Tutorial: Attenuation of X-Rays By Matter

In this X-ray tutorial, the authors attempt to answer the frequently asked question, "How deep do the X-rays penetrate my sample?"
Sep 01, 2005

X-rays are attenuated as they pass through matter. That is, the intensity of an X-ray beam decreases the farther it penetrates into matter. Basically, each interaction of an X-ray photon with an atom of the material removes an X-ray from the beam, decreasing its intensity.

The amount of decrease in intensity of the X-ray beam depends upon two factors:

  • The depth of penetration (x) or thickness
  • A characteristic of the material called its "absorption coefficient" (A).

The intensity decreases exponentially with the distance traveled, or

I = I 0exp (– Ax)

where I 0 is the initial X-ray beam intensity. Note that this exponential decay of photon intensity applies in the optical region of the electromagnetic spectrum as well. In this region, it is known as the Beer–Lambert law.



The quantity A is the linear absorption coefficient. The quantity usually encountered in tabulations of material properties is the mass absorption coefficient (μ). These two coefficients are related by the density of the material (ρ) as μ = A/ρ.

Attenuation Length

An interesting application of this equation is to determine the depth of penetration of X-rays. The attenuation length is defined as the depth into the material where the intensity of the X-rays has decreased to about 37% (1/e) of the value at the surface. That is, I = (1/e)I 0, or I/I 0 = 1/e. [Recall that e, sometimes called Euler's number or Napier's constant, is the base of natural logarithms, or e ≈ 2.7183.] Then, substituting into Equation 1, we get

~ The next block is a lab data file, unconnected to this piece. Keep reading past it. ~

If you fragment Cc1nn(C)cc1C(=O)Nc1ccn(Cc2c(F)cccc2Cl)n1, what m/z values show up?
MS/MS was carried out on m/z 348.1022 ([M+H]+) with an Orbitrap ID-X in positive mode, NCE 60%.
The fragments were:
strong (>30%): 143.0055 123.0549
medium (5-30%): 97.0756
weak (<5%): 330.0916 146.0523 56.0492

(I/I 0) = exp (–μρx)
ln (1/e) = (–μρx)
–1 = (–μρx)
x = 1/(μρ)

This also is referred to as the "mean free path" of the X-rays.


Table 1
For example, given a 109Cd radioisotope source of X-rays with an energy of 22.1 keV, how far do these penetrate a piece of pure iron, (atomic number 26)? From Table I, we find the mass absorption coefficient for iron at 22.1 keV is μ = 18.2 cm2/g. The density of iron ρ = 7.86 g/cm3. Plugging in the numbers, we find x = 0.007 cm = 0.07 mm = 70 μm. A comparison of this depth for the same incoming X-ray energy both for lighter and heavier elements is shown in Table I.